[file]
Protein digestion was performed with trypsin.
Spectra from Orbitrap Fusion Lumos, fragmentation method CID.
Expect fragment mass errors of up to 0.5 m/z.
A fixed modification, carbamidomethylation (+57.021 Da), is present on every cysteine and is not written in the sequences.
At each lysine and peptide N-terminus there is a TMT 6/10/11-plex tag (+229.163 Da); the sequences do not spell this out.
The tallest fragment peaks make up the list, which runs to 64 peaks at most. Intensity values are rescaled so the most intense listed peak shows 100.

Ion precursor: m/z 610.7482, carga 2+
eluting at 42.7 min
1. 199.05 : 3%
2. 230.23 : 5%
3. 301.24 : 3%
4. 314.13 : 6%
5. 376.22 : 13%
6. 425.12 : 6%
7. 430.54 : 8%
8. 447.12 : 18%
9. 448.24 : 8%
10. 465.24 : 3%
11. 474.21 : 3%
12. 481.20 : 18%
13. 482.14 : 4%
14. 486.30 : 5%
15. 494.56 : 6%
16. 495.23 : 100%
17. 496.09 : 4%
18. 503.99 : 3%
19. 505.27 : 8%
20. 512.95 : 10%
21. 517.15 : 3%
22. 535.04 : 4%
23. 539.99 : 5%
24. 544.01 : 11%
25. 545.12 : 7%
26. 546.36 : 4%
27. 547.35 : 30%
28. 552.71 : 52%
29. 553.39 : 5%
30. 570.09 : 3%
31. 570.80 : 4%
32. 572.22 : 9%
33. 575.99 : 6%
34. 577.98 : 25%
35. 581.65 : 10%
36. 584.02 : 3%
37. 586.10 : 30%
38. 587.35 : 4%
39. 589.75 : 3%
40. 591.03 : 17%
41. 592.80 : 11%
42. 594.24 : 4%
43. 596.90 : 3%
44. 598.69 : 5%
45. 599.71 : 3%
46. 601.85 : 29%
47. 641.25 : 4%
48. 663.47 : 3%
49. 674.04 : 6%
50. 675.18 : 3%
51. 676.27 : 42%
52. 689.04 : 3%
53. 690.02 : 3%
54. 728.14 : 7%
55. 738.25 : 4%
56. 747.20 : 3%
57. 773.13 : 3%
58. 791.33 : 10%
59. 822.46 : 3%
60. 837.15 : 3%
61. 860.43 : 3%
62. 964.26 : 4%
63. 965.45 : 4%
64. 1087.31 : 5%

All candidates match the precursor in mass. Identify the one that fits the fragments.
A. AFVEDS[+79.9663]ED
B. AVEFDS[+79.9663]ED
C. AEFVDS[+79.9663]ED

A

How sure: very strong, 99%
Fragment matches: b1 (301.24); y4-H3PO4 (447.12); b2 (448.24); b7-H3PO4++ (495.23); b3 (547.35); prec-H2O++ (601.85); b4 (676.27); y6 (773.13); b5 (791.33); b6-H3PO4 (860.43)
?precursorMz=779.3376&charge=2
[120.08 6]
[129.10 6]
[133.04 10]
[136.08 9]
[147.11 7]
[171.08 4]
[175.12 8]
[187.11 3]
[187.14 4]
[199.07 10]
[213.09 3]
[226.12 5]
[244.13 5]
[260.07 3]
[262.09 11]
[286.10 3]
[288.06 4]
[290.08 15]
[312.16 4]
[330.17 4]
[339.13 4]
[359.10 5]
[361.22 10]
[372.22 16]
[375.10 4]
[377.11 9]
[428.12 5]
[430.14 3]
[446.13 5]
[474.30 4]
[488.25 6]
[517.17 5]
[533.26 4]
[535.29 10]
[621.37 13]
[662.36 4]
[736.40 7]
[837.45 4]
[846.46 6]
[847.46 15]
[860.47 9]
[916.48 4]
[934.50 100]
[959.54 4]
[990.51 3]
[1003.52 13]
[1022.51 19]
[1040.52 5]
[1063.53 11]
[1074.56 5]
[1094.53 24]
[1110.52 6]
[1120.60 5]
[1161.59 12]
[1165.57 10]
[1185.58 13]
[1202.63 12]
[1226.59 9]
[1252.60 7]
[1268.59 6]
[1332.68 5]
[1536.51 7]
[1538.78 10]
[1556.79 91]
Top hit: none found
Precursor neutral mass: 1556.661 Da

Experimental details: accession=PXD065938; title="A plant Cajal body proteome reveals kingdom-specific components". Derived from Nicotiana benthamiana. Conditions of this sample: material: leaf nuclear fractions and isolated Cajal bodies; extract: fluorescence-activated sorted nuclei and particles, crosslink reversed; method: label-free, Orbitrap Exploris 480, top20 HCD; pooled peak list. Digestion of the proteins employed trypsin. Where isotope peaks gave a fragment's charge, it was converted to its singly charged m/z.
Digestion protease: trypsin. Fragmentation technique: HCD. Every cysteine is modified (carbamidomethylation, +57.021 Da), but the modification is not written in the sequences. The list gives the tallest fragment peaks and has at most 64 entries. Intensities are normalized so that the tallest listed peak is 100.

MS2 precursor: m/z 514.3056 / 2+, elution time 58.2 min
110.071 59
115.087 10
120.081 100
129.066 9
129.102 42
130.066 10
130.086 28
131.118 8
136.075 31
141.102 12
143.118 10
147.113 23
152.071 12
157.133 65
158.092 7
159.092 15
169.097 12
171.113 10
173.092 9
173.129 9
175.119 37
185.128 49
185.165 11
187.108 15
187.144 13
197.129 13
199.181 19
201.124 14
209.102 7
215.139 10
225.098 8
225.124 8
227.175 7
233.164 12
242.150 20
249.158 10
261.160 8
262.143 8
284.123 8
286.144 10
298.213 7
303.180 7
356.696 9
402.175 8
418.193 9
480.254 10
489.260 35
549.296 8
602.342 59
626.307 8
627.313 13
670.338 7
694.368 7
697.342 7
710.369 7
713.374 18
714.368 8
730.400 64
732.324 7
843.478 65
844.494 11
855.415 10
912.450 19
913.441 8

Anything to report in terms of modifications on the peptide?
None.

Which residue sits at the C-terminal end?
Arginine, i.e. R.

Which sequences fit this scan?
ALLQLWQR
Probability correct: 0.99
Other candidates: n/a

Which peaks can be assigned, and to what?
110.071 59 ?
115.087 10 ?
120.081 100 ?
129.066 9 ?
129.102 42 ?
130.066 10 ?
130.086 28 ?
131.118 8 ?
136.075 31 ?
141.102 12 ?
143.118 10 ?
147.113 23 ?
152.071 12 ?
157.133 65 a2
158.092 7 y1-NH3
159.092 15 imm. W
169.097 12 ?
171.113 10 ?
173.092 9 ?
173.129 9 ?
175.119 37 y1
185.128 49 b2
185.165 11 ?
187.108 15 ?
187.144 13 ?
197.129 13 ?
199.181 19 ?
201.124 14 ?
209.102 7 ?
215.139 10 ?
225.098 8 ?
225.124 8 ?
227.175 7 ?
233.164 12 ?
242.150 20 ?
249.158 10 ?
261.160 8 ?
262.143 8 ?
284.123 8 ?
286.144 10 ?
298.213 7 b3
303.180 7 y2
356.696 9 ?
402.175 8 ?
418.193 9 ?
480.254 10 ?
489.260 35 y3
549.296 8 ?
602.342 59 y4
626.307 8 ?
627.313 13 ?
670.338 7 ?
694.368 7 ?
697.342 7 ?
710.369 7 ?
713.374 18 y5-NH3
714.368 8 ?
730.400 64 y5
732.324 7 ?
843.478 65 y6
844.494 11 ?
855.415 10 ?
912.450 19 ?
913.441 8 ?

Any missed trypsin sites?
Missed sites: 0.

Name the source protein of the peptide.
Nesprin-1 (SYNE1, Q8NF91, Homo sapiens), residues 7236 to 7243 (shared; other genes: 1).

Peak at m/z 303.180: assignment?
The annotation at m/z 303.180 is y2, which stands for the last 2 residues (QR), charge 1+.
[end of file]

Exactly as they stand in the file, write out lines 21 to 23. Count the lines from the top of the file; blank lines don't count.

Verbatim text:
13. 482.14 : 4%
14. 486.30 : 5%
15. 494.56 : 6%